Wildlife Wednesday: Nocturnal Creatures of the NDC

Wildlife Wednesday: Nocturnal Creatures of the NDC

Most of us hike and amble around the Nature Discovery Center during the day, but there is plenty of life afoot and active at night. On some of our night hikes, with flashlights in hand, we’re able to find some of these nocturnal animals. This week, we’ll take a look at a few species that we find in the park at night, and you may be able to find around your home, as well.

Southern Flying Squirrels (Glaucomys volans) usually pass underneath our radar, as the only nocturnal tree squirrel in our area. That’s right, a nocturnal squirrel! Flying squirrels don’t actually fly, the way that bats, birds, and insects can, but rather they glide using skin flaps between the front and back legs. They are incredibly adept at controlling the direction of their glide by adjusting these flaps. Each flap is called a patagium. Like other tree squirrels, flying squirrels eat mainly seeds and nuts, and supplement their diet with insects and small vertebrates occasionally. they nest or shelter in tree holes, like old woodpecker nests and natural hollows formed from the scars of fallen branches. They’re our smallest squirrels, with a body length of only about 5 inches.

Two-striped Stick Insects (Anisomorpha bupestroides) leave marks on the Buttonbush leaves and other plants they eat from, all over the park. However, unless you uncover them under a rock or a log, you won’t see them during the daytime. If you find them, climbing through the bushes at night, you’re likely to notice that a smaller one appears to be riding a larger one. The males will actually attach themselves to the females while mating, for up to 2 weeks, to ensure that no other males mate with the female. This practice gives rise to the colloquial name in the South of “Devil Riders”. You should be careful when approaching these insects, as they are capable of releasing a caustic and toxic liquid from their back ends that may burn the skin and severely irritate the eyes. It’s best to admire them from a bit of a distance.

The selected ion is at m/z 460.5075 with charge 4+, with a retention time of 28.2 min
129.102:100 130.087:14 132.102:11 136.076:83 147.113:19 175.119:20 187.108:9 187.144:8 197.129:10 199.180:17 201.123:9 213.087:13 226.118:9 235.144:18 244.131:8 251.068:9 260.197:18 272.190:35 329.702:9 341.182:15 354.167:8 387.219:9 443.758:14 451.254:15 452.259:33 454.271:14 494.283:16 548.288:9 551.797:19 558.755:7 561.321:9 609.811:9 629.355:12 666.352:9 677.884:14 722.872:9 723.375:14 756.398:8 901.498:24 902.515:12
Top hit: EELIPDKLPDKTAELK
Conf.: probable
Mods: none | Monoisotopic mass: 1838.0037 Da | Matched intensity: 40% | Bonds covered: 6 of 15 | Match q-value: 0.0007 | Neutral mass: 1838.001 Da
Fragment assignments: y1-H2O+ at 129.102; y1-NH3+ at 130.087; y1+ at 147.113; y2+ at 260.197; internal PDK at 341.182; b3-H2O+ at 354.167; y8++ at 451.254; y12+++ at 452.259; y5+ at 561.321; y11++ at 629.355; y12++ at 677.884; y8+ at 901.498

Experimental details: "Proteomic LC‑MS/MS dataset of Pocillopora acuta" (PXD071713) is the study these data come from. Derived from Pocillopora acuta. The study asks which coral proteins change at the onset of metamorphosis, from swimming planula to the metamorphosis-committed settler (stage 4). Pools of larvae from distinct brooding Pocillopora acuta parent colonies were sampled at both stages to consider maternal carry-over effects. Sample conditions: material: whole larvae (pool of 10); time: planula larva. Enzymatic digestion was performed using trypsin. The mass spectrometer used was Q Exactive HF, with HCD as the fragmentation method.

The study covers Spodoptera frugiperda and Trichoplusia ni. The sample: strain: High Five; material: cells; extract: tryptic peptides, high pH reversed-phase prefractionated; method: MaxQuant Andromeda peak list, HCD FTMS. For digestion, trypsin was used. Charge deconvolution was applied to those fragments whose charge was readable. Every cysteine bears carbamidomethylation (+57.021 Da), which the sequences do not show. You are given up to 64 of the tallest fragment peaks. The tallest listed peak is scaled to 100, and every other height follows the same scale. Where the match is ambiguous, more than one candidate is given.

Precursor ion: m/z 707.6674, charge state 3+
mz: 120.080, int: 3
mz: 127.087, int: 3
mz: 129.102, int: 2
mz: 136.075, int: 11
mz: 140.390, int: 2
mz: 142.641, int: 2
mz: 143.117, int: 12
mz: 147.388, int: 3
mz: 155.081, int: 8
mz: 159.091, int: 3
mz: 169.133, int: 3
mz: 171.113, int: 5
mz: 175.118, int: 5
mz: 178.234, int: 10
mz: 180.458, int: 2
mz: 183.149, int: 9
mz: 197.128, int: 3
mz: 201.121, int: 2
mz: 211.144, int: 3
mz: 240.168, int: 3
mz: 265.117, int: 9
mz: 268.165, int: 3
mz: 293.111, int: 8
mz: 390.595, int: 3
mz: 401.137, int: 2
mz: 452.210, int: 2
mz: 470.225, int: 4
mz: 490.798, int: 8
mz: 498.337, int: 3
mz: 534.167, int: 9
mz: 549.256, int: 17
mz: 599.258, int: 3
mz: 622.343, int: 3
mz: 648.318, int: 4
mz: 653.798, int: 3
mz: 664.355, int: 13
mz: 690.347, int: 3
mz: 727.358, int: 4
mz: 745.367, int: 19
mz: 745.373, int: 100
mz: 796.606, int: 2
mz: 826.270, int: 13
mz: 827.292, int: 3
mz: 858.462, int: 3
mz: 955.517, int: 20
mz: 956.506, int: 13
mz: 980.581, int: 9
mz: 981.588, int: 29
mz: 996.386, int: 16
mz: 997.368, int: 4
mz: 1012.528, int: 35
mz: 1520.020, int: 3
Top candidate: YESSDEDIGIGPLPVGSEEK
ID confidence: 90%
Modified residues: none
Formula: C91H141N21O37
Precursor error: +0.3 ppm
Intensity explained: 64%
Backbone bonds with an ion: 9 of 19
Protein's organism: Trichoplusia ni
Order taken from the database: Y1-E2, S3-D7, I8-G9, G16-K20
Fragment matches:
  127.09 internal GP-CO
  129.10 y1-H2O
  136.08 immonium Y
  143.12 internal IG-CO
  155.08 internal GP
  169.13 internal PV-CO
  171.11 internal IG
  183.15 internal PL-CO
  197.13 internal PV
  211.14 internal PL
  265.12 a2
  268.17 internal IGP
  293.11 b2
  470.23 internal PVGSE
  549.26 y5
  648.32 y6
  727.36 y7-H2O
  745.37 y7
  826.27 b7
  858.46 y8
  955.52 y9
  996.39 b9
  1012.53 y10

Mediterranean Geckos (Hemidactylus turcicus), as the name would suggest, are not from around here, but rather are originally from the Mediterranean coastal region of North Africa. Through shipping and international trade, they have been spread from there to coastal areas around the world. They have an especially vibrant population in the Houston-Galveston area of Texas, but can be found in larger cities around the state, like San Antonio, Austin, and Dallas, as well. They are our only nocturnal lizard. As with most geckos, they climb exceptionally well, and feed on insects and other invertebrates.

Chuck-Will’s-Widow (Antrostomus carolinensis) isn’t always found in the par all year round, but often stop over in the park during Spring and Fall Migration. These very well camouflaged birds, in the nightjar family, are heard more than seen. They are of course known for their loud CHUCK WILLS WIDOW call (listen here). These enigmatic birds fly through the night, feeding on flying insects by scooping them up in their huge mouths. They usually appear on the Western fence line of the park.

Thanks for joining us for another Wildlife Wednesday. Keeping in mind, that the park closes to the public at 9 PM, feel free to come out after dark sometime, with a flashlight, to check out our nocturnal wildlife for yourself. Also, you could join us for a group night hike, or with a group of 5 or more, schedule one with a staff naturalist for yourself.

Cheers, and see you soon!

Eric Duran
Staff Naturalist

photographs: Top Flying Squirrel by Ken Thomas | Wiki; Flying Squirrel by Judy Frederick | Flickr; Stick Insects by Bugenstien | Wiki; Gecko by Zoofari | Wiki; Chuck-will’s-widow by Dick Daniels | Wiki